Doctor Strange Movie Review
Doctor Strange is the 14th movie of the Marvel Cinematic Universe. If this film is any indication on where the MCU is headed, most of us will enjoy the ride.
The movie does a decent job showing how much of an asshole, Dr. Stephen Strange (Benedict Cumberbatch) is before his horrific car accident. My concerns going in were how “The Mystic Arts” which the Dr. Strange character is enriched with, would fit into the MCU, how magic could stay hidden for so long in Marvel’s movie-verse, and would it be believable? Those concerns were put to rest rather quickly.
The fist few minutes of Doctor Strange explains why most people have never seen magic in the MCU. The movie wastes no time in introducing the main villain, and showing how powerful a sorcerer can become. This opening act has some of the best special effects I’ve seen in Marvel films.
The movie then introduces the protagonist, Dr. Stephen Strange. One of the best neurosurgeons in the world who thinks everything revolves around him. Cumberbatch pulls off the arrogant asshole superbly. Though, I would have liked a few more scenes of him being even more of prick because when his life is turned upside down, you feel somewhat sorry for him. The scenes of him doing whatever he thinks needs to be done to be a neurosurgeon again makes you somewhat forget how much of a dick he was to everyone. People who don’t know much about the comic book character might even want him to succeed. It’s not necessarily a bad way Marvel told his back story, I just think they needed to go deeper with how much of a God complex he had.
After burning through all of his money for medical procedures that continue to fail at healing him, the desperate Strange travels to Kamar-Taj, a place he believes can heal his hands so he can get his old life back. Strange believes the cure is some sort of secret science; a belief that is shot down, which makes him act like a disrespectful brat who didn’t get a car for his 16th birthday. As he continues to berate the Ancient One (played by Tilda Swinton) he is humbled once again. This interaction was extremely funny. Up to this point the movie has shades of the first Iron Man film. There’s nothing new here. An arrogant, sarcastic prick who finds humility after a near death experience is nothing new. Fortunately for this film it works because the acting and dialogue are excellent. Strange has quite a few one liners that will make you chuckle through out the movie. Marvel follows a certain path to origin movies; it works BUT sooner or later people are going to want more than just a one-dimensional villain and the hero’s love interest. When it comes to this movie, the latter shines more than the former.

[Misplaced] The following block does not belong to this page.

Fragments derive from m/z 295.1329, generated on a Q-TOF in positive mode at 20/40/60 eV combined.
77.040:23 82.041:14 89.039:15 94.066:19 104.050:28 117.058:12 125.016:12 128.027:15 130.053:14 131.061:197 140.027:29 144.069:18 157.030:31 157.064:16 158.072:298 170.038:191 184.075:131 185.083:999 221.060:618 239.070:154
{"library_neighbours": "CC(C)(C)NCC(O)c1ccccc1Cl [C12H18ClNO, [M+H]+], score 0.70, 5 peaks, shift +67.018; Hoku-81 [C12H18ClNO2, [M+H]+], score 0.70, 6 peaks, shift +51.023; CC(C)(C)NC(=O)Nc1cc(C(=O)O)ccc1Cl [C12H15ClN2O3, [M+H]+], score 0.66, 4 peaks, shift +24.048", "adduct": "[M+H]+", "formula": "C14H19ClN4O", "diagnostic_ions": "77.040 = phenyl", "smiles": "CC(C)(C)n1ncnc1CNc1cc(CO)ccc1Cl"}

I wasn’t sure I’d like Christine Palmer (played by Rachel McAdams) going into this. I never really cared too much for the romantic love interest of the hero. I was surprised to see her make me laugh just from her reactions to the magical world Strange is “reborn” in. Palmer was one of the best supporting characters; probably because she keeps the movie grounded in some form of reality. The rest of the supporting cast did a decent to great job helping to establish the Dr. Strange character.
I enjoyed watching Strange learn how to use the mystic arts, but I wish there were more scenes showing this. It seemed like he mastered a great deal too soon. This movie does a bad job showing how long he was training and an even worse job explaining why Strange catches on so quickly. Maybe I’m being picky here but, this film is introducing a new element to these Marvel films (magic), and I felt like Marvel was holding back. Karl Mordo (Chiwetel Ejiofor) and Wong (Benedict Wong) are both intriguing and funny in their own way during this story arc. Strange’s entire training either added mystique or good comic relief; I just wanted this chapter to last a little longer. Sometimes less isn’t more.
I didn’t care too much for the antagonist Kaecilius (Mads Mikkelsen), which didn’t surprise me. For some reason Marvel has a hard time getting you interested in their villains. I didn’t hate his scenes, but there wasn’t one point in the movie that made me crave to see more of him. The story seems more interested in getting Strange out in the MCU than bringing more interesting adversaries into it. Without spoiling too much, Kaecilius and his followers use a stolen page to begin summoning a powerful demon. His reasons aren’t as generic as you might think, and I found it had an interesting twist. Plus, he does a good showing how powerful he is to the point where you will wonder how Strange is going to survive.
Doctor Strange is a good movie that does a great job introducing yet another character I never thought I’d see in a movie. The greatest feat this movie pulls off is how they introduce magic into the MCU. The film is funnier than I thought it would be with wonderful special effects. The magic artifacts Strange comes across are either pretty bad ass or downright hilarious. Now that the generic origin story is over, what Marvel has in store for Dr Strange has my interest. I have no doubt this character interacting with other MCU heroes is going to be exciting to say the least.
Which reminds me, make sure you don’t forget to watch the two end credit scenes.
I never understood interventions. What’s the point of being told you drink too much from a room full of reasons why you drink in the first place?